Score: 2/10

Jason: I’ve obviously had this Glenfiddich as well and not had the benefit of the blind format. I have to say I’m pretty disappointed by it and the hyped reviews that I’ve read elsewhere since. This is a below average whisky and not something I would return to whatsoever. If I was asked for a score I’d be in the region of 2-3 subject to another pour to confirm exactly which. However, I don’t want this have again as the soapiness is really unpleasant.

There are commission links within this review if you so wish to experience this release. As you can see their existence doesn’t influence our view, we’d also suggest there are far more deserving whiskies out there at this price point.

CategoriesSingle Malt
Jason
Jason

JJ is based in Scotland, which means he’s able to reach out and enjoy a wealth of distillery trips and whiskies. Although, it’s more than likely you’ll find him in the Edinburgh Cadenhead's shop or in front of a laptop.

  1. Avatar
    Alex says:

    What timing! I was thinking about buying this, intrigued by a peated Glenfiddich after reading a number of other reviews, but with these low scores from a blind tasting (great idea too) I’ll give this a miss and spend 40 quid on something else. Even taking into account differing palettes and preferences I think the writing is on the wall for this whisky. I have tried the Project XX and IPA experiments and agree with those reviews on the whole, which reinforces what you say in this review. Great stuff – saved from a dud.

    1. Jason
      Jason says:

      Thanks, Alex, I’d say this is the weakest of the Experimental series so far. I actually returned to it last night, prior to publishing this article, to give it another chance, in the hope it had opened up and improved. Sadly, nope, it is still pretty poor. Even friends who have been visiting here, have been given it blind, and their feedback has been consistently negative.

      I appreciate everyone has a valid opinion of their own, but this Glenfiddich is wide of the mark. Those giving scores around 90-ish are either looking to butter-up Glenfiddich, or afraid to speak the truth. You’ll find better options for your £40 than this. Thanks for the support of MALT.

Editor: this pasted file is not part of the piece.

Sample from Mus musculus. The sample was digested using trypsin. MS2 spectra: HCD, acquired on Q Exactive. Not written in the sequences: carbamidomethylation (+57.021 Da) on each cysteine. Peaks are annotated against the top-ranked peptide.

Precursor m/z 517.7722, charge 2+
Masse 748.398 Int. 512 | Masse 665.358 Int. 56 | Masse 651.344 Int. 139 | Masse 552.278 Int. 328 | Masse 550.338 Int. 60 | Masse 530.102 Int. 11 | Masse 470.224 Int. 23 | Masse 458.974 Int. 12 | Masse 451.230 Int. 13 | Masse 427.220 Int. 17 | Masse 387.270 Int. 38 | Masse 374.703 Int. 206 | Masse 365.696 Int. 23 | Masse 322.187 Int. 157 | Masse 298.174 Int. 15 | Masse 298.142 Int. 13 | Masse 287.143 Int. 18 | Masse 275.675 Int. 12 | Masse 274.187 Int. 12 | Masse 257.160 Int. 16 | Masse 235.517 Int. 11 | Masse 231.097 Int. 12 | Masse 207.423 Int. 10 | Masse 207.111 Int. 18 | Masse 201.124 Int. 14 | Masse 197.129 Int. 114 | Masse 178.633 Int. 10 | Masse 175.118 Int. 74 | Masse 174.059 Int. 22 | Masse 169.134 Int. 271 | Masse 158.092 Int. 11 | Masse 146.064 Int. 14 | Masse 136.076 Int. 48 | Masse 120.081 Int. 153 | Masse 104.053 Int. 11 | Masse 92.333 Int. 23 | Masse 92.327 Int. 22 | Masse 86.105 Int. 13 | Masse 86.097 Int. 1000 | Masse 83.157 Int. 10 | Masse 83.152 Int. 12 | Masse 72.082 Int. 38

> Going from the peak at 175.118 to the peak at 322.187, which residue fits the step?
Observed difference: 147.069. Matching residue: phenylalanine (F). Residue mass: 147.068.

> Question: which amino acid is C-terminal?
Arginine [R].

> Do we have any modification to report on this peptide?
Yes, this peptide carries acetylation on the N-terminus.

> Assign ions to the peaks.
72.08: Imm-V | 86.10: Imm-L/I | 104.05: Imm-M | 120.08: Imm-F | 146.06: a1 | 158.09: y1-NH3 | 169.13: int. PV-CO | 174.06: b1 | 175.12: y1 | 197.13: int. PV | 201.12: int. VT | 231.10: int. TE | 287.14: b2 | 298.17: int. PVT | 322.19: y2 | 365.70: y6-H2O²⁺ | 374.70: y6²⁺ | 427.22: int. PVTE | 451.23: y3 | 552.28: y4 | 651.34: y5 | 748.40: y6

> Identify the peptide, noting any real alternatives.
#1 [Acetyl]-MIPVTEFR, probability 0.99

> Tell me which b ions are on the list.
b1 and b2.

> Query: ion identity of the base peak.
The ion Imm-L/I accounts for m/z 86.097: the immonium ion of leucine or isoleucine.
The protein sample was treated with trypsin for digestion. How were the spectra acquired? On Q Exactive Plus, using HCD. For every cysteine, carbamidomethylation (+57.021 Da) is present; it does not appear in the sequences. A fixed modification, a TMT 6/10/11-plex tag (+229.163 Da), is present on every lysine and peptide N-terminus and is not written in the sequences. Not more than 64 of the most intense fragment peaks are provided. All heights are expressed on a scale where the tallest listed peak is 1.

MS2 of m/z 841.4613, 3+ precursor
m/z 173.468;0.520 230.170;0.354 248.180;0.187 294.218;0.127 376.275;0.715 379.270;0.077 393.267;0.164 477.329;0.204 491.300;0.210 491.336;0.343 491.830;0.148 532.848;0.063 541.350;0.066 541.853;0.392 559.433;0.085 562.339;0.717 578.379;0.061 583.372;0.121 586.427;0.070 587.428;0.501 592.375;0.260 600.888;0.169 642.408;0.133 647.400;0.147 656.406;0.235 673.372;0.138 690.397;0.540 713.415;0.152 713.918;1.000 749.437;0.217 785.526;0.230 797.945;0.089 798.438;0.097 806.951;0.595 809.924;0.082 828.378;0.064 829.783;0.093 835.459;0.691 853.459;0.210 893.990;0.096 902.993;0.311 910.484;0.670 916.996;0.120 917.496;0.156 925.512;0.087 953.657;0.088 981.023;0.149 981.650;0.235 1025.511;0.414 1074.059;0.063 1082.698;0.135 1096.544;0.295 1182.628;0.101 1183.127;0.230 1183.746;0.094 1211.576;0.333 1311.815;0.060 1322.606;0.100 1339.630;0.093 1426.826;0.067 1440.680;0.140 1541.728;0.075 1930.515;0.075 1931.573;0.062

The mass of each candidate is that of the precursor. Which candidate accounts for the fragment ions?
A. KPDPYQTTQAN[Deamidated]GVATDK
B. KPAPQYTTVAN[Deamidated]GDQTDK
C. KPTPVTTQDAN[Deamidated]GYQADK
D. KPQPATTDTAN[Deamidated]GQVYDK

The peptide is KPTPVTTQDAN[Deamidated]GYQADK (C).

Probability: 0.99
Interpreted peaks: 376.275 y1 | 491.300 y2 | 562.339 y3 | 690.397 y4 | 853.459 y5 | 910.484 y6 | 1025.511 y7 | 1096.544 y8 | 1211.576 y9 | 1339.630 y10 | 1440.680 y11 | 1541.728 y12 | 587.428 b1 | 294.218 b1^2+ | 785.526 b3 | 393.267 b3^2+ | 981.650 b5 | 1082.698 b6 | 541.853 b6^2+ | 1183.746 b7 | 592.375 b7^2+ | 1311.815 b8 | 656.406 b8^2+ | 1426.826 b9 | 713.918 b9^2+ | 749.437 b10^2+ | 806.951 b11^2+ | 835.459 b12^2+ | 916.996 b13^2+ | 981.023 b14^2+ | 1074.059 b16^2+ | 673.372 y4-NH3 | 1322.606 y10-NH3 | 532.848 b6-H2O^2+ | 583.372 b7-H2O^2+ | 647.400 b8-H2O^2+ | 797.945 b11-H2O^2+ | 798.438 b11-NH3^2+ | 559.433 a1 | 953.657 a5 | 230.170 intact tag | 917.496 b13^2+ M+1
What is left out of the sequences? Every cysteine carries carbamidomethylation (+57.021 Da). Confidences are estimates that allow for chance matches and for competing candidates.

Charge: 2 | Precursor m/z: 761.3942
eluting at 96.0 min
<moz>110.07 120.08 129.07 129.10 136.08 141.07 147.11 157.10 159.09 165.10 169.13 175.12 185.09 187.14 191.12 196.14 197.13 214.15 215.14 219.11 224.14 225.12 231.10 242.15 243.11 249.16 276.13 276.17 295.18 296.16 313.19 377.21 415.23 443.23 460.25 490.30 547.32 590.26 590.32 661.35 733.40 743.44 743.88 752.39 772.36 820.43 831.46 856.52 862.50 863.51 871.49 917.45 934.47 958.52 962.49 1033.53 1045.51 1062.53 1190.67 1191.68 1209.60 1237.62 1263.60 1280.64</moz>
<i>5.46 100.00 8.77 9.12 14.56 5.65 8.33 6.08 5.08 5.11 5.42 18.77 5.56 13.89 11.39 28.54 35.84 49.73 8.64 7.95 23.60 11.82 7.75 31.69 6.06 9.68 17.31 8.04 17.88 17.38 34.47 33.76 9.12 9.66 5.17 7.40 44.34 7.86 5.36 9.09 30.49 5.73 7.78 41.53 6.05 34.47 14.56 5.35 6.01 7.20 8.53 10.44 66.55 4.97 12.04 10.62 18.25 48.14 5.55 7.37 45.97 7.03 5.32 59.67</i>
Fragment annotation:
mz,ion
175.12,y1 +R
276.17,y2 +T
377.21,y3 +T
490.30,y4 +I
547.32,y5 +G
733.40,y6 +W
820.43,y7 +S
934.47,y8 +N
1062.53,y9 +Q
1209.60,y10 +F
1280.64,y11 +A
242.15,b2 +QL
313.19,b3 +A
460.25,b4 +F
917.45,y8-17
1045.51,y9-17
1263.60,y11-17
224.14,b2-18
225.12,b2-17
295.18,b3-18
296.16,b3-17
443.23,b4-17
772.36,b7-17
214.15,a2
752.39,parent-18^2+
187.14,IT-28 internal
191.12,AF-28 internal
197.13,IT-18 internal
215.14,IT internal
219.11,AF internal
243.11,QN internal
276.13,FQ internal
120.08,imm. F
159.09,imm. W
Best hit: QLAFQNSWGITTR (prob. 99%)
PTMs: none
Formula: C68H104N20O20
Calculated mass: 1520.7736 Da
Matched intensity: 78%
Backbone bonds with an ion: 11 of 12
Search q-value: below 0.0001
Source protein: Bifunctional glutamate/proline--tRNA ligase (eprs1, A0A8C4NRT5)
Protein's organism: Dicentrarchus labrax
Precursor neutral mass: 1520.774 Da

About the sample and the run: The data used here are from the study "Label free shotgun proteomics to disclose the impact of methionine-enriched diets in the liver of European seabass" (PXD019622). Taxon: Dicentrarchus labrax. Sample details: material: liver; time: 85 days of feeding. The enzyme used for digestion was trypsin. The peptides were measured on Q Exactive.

2. Avatar
    Jessica says:

    Yep yep yep spot on. I wont say this is the most disappointed I’ve been having spent money on a bottle of whisky this year, because Ive been more disappointed by more expensive bottles. But this is up there. And while I’m generally sanguine about such things, it’s white telling when Malt’s disparate reviewers so starkly pan a whisky under blind review.

    1. Jason
      Jason says:

      Thanks, Jessica. It’s a poor excuse for a whisky, propelled and peddled by the William Grant industrial machine.

      Hopefully #5 bounces back. Is it so experimental to ask for something worthwhile?

    1. Jason
      Jason says:

      Sad to hear that Tom. Sometimes you do question if you’re missing something with a whisky such as Fire & Pain when you see so many positive reviews.

      Then you try it again and it’s pretty poor and should be scored as such. We’ll keep the flag flying for truth and value right here.

  3. Avatar
    Michael says:

    The sad part is: they can make pretty good peated stuff – like the bottling for the Spirit of Speyside Festival 2017 (WB #95918)

    1. Jason
      Jason says:

      Hi Michael

      Yep, that’s the last great Glenfiddich I’ve had. A distant memory now. Since then the Speyside Festival releases have gone downhill and the prices upwards. Just seems the way of things nowadays.

      Cheers, Jason.